Brief to the Law Amendments Committee of the Nova Scotia Legislature. (116 KB, PDF)
“We believe that BillC-17, if it becomes law, will infringe the freedom of expression guaranteed by the federal Charter of Rights and Freedoms because it will have the potential to stifle both new and old stories and opinions. This encroachment on freedom of expression is not just an infringement of the right of certain writers and others to write about their crimes or to collaborate with professional writers to tell their stories. Rather, it is an infringement of the right of all Canadians to be participants in a democratic society without unjustifiable restrictions on their right to know.”

Brief to the House of Commons Standing Committee on Finance: Canada's Writers Promote Canada in a Competitive World. (146 KB PDF)
“To support the creative work that is the heart of Canada’s cultural economy, The Writers’ Union of Canada urges the Government of Canada in its next budget to: invest in the not-for-profit arts sector… introduce a copyright-income deduction… support The Writers’ Union of Canada in its efforts to seek Secured and Preferred Creditor Status for Writers…introduce a Back-Averaging Plan… increase PLR’s budget… [and] extend Employment Insurance Benefits.”

2005

TWUC presented the following briefs:

2004

TWUC delivered professional development workshops on the Business of Writing to writers in eight Canadian cities.

2003

The Union and its members celebrated thirty years of service.

TWUC presented the following briefs:
Brief to the House of Commons Standing Committee on Heritage with respect to its statutory review of the copyright act. (96.9 KB PDF)
Brief to the House of Commons Standing Committee of Banking, Trade and Commerce. (22.3 KB PDF)

2002

The Union successfully negotiated an emergency fund for writers who had lost royalties as a result of General Publishing's financial crisis.

2001

The Union successfully lobbied for the passage of amendments to the outdated Copyright Act.

2000

TWUC developed a program to recognize librarians who conducted an outstanding reading series. The Union’s Copyright Committee identified the need for a Creators Rights Association (CRA) in response to the Trade Relations as part of Property Rights (TRIP) agreement. (Note: The CRA was incorporated in 2002.) TWUC presented a Brief to the Standing Committee on Canadian Heritage on the State of the Book Industry. (113 KB PDF)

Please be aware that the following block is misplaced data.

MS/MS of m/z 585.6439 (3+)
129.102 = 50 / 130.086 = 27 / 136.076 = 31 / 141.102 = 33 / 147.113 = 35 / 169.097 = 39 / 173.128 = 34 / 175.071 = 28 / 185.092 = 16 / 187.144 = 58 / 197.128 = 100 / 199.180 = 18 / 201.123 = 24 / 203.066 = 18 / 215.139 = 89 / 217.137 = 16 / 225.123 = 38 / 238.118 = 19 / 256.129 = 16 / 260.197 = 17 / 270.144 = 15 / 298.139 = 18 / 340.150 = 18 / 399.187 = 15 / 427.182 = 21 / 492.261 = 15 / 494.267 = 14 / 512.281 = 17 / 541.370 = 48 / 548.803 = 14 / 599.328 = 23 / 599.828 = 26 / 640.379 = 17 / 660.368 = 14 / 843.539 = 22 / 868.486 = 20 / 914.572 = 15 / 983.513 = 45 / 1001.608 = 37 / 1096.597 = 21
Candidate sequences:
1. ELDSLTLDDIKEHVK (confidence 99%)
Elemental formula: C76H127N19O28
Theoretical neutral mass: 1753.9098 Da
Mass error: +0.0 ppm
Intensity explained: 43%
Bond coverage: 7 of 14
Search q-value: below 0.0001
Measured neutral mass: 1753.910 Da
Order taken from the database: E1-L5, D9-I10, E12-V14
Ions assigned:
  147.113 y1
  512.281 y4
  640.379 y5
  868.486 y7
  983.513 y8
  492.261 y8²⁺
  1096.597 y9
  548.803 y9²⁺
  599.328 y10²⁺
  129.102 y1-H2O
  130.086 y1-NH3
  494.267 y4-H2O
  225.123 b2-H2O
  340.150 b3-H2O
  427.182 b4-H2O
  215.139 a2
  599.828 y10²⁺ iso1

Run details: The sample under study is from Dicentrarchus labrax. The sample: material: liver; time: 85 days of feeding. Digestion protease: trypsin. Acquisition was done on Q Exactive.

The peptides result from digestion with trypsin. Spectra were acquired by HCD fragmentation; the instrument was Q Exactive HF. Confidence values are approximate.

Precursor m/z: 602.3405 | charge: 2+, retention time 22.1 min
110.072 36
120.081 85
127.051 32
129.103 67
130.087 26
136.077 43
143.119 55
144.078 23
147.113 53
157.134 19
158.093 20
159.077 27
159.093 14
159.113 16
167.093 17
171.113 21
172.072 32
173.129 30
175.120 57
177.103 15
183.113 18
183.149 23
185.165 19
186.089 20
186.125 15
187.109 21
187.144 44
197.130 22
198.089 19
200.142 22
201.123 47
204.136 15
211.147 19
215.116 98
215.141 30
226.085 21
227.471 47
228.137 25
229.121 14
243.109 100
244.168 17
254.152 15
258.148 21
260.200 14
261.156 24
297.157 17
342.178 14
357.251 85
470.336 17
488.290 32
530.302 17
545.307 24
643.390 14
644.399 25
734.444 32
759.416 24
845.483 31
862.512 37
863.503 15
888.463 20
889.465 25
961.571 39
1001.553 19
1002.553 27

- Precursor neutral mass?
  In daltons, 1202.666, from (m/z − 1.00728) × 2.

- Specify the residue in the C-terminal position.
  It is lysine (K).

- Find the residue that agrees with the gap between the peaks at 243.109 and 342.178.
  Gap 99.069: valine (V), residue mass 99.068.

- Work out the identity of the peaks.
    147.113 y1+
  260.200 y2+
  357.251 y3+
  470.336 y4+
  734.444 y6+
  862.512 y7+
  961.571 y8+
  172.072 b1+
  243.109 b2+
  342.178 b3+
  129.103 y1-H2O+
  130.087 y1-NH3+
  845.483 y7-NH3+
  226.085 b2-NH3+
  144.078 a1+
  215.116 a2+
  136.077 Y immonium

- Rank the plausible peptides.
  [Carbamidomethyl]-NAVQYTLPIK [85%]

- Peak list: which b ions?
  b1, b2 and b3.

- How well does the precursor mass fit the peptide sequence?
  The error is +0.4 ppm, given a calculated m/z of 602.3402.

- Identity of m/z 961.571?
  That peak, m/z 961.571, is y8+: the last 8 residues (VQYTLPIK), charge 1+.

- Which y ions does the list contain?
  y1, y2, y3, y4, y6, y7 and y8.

PRE - 2000 ACTIVITIES AND ACHIEVEMENTS

1999
The Freedom to Read Award was created, and the first award was presented to Senator Lorna Milne.

1998
The Union’s Social Justice Task Force completed its final report.

1997
TWUC initiated the Postcard Story Competition for emerging writers.

1996
TWUC initiated the Writing for Children Competition.

1995
TWUC established an Electronic Communications Committee to bring the Union into the age of electronic communications.

1994
The Union implemented a Manuscript Reading Service for fiction manuscript evaluation.

1993
The twentieth anniversary of The Writers’ Union of Canada was celebrated in Ottawa at the 1993 AGM. The fourth anniversary issue of Who’s Who in the Writers’ Union of Canada was published.

1992
The Union conducted its first random royalty audit on behalf of a member; worked with Common Agenda Alliance for the Arts in support of concurrent jurisdiction for culture in the constitution; and facilitated the Committee’s first national meeting of racial minority writers and pledged support for the Committee’s future work.

1991
The Union lobbied vigorously against devolution of culture to the provinces in the constitutional negotiations; lobbied the Canada Council to have representative nonfiction grant juries; and lobbied for libel law reform. The Racial Minority Writers Committee was established.

1990
The Union initiated a Charter of Rights challenge against recent legislation censoring “drug promoting literature”; opposed and publicized “libel chill,” a spate of libel charges laid against writers by influential persons; and campaigned against the imposition of the Goods and Services Tax on reading material.